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end until the goods arrive there, subject, however, to the purchaser's power of intercepting them by actually taking possession at some intermediate place. And this holds good, although the agents are persons appointed by the purchaser and bound to obey his orders.
"3. Where, according to the contract of sale, the vendor is to send the goods to an agent of the purchaser at B, the transit is at an end as soon as such agent receives them, although the vendor is informed that they are destined for another place, and are to be forwarded there by that agent, and although the latter may employ the seller's servant or agent to forward them to their ultimate destination."
$ 1562. Interception by sub-purchaser – Mere resale does not defeat stoppage.- The mere fact that the goods have been resold will not defeat the right of stoppage. “There is no doubt,” said Chief Justice Red field, “if the vendee make a resale of the goods he makes it subject to the vendor's right to stop the goods in transitu. But this is while the goods are going to the first vendee. After the first vendee has resold them and put them on their second passage, the transit between the vendor and his vendee is at an end. But a resale will not defeat the vendor's right to stop the goods in transitu until they have reached their first destination, unless the bill of lading is assigned, or the vendee has anticipated the arrival and taken possession, which he may do, or the vendor consents to the resale."
$ 1563. Indorsement of bill of lading.- Where, however, the seller delivers to the buyer a bill of lading for the goods, their transit may be intercepted and the seller's right of stoppage defeated, by a sale of the goods by the buyer and an actual indorsement of the bill of lading to a purchaser who
1 In Eaton v. Cook, 32 Vt. 58. In So. 2 Kent's Com. 547, and cases there Pattison v. Culton, 33 Ind. 240, 5 Am. cited in the note.” R. 199, it is said: “A mere resale by A sale of the goods by the con. the vendee does not, however, destroy signee to the carrier in consideration the right to stop, and we know of no of the unpaid freight does not make case in which it has been held to do the carrier a bona fide holder, or de
buys in good faith, in the usual course of trade, and pays value for the goods.1
This rule, which finds its justification in the doctrines of Lickbarrow v. Mason, attaches consequences to the indorsement of the bill of lading, which do not follow upon a mere contract for the sale of goods in transit, when unaccompanied by such a document. It is material, therefore, that every element essential to the operation of the rule shall be present in the case to which the rule is to be applied.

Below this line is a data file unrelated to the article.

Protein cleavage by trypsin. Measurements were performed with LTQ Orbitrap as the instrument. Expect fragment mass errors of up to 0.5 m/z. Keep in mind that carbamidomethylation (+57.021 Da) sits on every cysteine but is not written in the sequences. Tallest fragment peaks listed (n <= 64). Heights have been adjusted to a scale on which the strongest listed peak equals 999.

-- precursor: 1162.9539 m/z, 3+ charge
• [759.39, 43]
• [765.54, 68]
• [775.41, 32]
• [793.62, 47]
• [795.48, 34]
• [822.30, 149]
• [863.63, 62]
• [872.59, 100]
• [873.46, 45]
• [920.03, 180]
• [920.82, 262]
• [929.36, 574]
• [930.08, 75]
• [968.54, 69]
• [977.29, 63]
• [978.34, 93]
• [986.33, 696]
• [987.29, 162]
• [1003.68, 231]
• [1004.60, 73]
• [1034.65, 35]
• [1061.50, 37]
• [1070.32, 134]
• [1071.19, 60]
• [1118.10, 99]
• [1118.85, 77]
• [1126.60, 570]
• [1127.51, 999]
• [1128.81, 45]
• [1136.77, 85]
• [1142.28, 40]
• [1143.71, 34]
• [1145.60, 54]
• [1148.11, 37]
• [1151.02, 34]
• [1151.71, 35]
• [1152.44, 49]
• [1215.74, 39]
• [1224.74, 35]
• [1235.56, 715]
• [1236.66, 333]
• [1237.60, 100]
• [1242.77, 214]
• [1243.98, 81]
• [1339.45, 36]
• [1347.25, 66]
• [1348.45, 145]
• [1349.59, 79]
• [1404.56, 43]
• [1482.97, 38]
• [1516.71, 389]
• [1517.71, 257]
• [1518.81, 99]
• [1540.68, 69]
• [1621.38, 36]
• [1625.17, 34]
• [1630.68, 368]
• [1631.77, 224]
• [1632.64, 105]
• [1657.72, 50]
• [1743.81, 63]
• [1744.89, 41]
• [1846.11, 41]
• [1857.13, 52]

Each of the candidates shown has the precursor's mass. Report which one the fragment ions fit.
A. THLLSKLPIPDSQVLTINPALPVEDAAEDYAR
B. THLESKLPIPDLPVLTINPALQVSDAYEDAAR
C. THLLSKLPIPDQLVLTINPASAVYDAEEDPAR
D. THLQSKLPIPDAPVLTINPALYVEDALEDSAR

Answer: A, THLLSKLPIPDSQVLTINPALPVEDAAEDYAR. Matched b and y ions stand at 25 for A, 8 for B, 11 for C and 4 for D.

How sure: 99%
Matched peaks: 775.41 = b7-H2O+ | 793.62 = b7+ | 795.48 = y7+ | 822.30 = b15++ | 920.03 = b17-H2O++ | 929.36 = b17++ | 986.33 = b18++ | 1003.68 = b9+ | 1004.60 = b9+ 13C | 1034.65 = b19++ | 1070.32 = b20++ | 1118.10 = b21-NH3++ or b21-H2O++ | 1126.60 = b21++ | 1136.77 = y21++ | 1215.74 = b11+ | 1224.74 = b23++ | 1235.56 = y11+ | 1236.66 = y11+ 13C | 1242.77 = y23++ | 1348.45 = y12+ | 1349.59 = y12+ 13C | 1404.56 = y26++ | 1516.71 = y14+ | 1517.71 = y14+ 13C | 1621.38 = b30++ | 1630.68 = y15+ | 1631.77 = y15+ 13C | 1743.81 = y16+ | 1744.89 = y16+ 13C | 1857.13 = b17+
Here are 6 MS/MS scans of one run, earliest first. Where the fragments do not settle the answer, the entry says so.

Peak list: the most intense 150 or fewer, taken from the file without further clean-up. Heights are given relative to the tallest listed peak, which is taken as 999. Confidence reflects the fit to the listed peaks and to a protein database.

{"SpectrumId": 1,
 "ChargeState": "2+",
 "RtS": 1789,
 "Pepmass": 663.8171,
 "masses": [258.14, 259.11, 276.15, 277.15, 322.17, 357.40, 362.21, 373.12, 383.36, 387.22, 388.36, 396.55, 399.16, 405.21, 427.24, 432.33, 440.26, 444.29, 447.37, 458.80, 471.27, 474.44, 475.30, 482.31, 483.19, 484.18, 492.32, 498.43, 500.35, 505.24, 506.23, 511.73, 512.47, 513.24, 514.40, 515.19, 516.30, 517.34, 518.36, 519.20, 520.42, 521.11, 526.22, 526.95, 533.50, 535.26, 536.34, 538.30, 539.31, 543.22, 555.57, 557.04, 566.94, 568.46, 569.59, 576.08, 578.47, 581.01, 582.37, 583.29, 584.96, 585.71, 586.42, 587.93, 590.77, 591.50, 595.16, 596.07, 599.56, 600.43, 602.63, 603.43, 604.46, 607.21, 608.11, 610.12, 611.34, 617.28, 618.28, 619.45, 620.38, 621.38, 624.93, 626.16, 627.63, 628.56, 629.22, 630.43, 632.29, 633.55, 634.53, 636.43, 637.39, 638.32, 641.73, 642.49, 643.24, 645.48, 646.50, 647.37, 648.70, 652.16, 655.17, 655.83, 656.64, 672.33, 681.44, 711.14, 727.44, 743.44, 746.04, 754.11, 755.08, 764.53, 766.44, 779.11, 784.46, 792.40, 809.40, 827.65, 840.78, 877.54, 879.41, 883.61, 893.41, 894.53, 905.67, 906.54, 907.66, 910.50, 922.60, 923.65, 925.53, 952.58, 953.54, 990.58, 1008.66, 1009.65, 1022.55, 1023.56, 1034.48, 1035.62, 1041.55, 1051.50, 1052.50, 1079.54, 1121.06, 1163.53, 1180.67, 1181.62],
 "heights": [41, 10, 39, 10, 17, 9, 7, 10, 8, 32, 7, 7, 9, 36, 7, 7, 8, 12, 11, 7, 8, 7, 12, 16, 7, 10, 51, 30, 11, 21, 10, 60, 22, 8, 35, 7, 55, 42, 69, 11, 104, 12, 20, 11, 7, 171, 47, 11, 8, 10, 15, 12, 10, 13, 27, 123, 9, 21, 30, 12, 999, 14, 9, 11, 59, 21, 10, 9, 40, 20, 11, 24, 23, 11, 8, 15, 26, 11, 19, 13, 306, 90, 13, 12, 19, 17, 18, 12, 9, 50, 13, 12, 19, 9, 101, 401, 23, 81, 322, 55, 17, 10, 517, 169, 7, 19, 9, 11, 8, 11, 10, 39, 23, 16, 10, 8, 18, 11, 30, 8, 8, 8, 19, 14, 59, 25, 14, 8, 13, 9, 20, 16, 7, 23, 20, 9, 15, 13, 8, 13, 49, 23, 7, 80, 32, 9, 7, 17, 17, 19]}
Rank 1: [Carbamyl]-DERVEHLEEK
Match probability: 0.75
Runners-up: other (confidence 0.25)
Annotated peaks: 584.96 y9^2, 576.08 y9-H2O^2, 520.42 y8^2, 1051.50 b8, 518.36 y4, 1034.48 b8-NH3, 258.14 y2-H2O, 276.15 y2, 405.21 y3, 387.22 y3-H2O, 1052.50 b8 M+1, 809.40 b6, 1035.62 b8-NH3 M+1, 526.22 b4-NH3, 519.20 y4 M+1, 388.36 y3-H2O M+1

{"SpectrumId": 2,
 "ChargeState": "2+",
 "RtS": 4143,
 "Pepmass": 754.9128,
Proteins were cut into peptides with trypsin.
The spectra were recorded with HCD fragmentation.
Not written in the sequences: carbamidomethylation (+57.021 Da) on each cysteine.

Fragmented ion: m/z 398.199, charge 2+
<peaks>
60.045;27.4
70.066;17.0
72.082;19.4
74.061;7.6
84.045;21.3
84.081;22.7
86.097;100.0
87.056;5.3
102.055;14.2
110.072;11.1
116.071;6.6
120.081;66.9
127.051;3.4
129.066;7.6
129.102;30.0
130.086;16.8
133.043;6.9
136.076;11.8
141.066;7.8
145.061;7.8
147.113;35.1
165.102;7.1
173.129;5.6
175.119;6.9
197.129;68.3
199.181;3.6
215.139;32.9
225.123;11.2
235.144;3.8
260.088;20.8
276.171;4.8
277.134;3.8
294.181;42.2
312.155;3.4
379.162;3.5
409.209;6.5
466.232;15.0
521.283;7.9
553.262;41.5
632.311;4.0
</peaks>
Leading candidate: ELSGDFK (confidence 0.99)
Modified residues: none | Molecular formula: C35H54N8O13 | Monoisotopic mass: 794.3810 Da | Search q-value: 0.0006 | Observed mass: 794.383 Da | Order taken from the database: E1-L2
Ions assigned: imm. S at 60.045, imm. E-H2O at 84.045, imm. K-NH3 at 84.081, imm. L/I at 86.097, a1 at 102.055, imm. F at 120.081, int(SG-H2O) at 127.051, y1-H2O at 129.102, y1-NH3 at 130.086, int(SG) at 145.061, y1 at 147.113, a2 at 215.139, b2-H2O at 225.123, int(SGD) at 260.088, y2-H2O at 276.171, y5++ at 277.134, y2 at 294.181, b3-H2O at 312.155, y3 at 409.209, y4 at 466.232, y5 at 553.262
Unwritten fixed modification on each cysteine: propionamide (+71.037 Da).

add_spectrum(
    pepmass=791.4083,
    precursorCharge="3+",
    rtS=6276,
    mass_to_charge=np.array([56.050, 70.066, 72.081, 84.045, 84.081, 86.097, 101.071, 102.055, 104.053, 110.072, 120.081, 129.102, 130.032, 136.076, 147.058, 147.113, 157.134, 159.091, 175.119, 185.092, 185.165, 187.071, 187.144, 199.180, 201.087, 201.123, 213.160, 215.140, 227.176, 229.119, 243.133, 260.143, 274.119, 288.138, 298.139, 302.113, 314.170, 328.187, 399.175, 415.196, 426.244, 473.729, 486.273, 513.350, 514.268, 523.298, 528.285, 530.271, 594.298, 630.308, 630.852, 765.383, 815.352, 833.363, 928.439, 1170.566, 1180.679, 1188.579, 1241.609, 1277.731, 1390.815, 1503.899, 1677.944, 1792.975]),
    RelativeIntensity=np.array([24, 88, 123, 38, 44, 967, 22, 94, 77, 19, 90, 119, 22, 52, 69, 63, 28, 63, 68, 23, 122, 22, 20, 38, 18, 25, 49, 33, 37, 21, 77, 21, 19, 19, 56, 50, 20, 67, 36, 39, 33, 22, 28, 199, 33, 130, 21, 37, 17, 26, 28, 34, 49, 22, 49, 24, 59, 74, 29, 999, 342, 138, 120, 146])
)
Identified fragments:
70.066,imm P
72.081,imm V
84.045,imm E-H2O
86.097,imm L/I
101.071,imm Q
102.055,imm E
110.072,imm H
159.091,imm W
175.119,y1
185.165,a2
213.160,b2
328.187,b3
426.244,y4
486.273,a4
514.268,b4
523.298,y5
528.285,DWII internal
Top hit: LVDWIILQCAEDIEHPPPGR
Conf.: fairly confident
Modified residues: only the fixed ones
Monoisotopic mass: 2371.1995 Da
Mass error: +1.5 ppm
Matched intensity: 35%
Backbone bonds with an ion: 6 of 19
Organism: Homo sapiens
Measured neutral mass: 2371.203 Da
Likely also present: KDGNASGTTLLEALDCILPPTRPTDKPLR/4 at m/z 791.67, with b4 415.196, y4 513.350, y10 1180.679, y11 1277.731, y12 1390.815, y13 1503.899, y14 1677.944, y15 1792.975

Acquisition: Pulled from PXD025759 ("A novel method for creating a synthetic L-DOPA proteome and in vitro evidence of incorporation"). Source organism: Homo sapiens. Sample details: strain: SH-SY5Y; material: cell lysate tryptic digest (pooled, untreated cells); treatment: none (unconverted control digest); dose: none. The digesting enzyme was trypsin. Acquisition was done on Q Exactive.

Good faith.- Foremost among these essentials is the fact that the transferee of the bill of lading acted in good faith in acquiring it. An early statement of the rule which has been often quoted is that of Chancellor Kent: "If the assignee of the bill of lading has notice of such circumstances as render the bill of lading not fairly and honestly assignable, the right of stoppage as against the assignee is not gone; and any collusion or fraud between the consignee and his assignee will of course enable the consignor to assert his right. But the mere fact that the assignee has notice that the consignor is not paid does not seem to be of itself absolutely sufficient to render the assignment defeasible by the stopping of the cargo in its transit, if the case be otherwise clear of all circumstances of fraud; though, if the assignee be aware that the consignee is unable to pay, then the assignment will be deemed fraudulent as against the rights of the consignor."
feat the seller's right of stoppage. Wheeling, etc. R. Co. v. Koontz (1900), 61 Ohio St. 551, 56 N. E. R. 471, 76 Am. St. R. 435.
1 Mechem's Hutchinson on Carriers, § 414; Branan v. Atlanta R. Co., 108 Ga. 70, 33 S. E. R. 836, 75 Am. St. R. 26; Leask v. Scott, 2 Q. B. Div. 376, Willis. Cas. 448; Loeb v. Peters, 63 Ala. 243, Adam's Cases, 519, 35 Am. R. 17; Becker v. Hallgarten, 86 N. Y. 167, Williston's Cases, 420, Adam's Cases, 43.
22 T. R. 63, 1 Smith's Lead. Cases, 388, Williston's Cases, 359.
3 Thus in Kingman v. Denison, 84 Mich. 608, 48 N. W. R. 26, it is said: "This right of stoppage in transit will not be defeated by an apparent sale, fraudulently made, without consideration, for the purpose of defeating the right. There must be a purchase for value, without fraud, to have this effect. Harris v. Pratt, 17
N. Y. 249."
42 Kent's Com. 550, citing Newson
§ 1565, For value. The transfer must also be for value. What constitutes a transfer for value is here subject to the same differences of opinion which are found to prevail in other cases (not here discussed) in which the same question is involved. A transfer in payment of an antecedent debt has been held to be sufficient, though this has been doubted, while v. Thornton, 6 East, 17; Cuming v. assertion of right by the consignor Brown, 9 East, 506.
that the assignee of his vendee did In Shepard & Morse Lumber Co. v. not actually intend the commission Burroughs (1898), 62 N. J. L. 469, 41 of a fraud; he must not have bad reaAtl. R. 695, it is said: “In Cuming son to know or apprehend that the V. Brown, 9 East, 506, Lord Ellen- consignee will defraud the consignor borough said that the words 'bona of the price of the goods by making fide' in this connection do not mean the assignment. Whether he had 'without notice that the goods had such knowledge is, of course, a quesnot been paid for,' but without no- tion of fact.”' tice of such circumstances as ren. Evidence that the assignee knew, dered the bill of lading not fairly and when he took the bill of lading, that honestly assignable.' Such is the the consignee was insolvent is releproper meaning of the expression. vant and proper to show, in connecSomething more than knowledge tion with other testimony, that the that the original vendor sold the assignee was not a bona fide purgoods on credit, e. g., knowledge that chaser. Loeb v. Peters, 63 Ala. 243, the vendee is insolvent or does not 35 Am. R. 17, Adam's Cas. 519. intend to pay, is necessary to convict The fact that the bill of lading was the second purchaser of mala fides.” marked“ duplicate" does not impugn